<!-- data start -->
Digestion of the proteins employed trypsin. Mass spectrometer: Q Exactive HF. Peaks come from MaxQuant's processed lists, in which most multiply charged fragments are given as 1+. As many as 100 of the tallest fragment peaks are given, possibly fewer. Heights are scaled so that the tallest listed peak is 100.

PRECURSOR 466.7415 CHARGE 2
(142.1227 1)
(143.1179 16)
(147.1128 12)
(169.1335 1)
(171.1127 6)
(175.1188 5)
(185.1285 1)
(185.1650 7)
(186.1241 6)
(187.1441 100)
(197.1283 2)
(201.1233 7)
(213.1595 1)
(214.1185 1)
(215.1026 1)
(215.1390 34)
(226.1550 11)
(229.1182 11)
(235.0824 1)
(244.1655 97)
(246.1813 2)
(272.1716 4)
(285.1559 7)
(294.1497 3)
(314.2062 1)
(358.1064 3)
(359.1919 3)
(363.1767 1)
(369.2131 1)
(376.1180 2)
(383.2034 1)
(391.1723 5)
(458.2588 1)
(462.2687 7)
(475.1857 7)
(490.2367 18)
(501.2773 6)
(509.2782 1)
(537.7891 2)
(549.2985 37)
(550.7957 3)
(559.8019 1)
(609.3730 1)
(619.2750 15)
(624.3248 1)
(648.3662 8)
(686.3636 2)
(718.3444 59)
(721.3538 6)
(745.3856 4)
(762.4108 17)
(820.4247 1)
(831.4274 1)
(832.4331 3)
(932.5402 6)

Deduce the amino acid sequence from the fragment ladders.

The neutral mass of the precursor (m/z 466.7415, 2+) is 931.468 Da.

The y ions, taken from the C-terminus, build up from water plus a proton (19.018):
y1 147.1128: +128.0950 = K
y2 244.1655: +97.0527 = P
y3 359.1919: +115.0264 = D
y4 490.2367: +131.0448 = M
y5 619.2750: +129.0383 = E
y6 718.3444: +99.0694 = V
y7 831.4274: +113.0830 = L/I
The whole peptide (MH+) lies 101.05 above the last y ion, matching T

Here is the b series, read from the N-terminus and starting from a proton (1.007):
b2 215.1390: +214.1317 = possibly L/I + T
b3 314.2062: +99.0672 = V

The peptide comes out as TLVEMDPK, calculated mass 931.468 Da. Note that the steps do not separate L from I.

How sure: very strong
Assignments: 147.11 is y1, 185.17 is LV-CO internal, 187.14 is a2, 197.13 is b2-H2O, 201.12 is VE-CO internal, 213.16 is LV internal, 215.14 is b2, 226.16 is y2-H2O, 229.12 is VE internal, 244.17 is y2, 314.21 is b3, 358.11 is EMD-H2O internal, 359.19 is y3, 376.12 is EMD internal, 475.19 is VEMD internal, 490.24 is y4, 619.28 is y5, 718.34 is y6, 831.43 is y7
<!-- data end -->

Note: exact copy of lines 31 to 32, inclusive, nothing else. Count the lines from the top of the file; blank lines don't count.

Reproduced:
(369.2131 1)
(376.1180 2)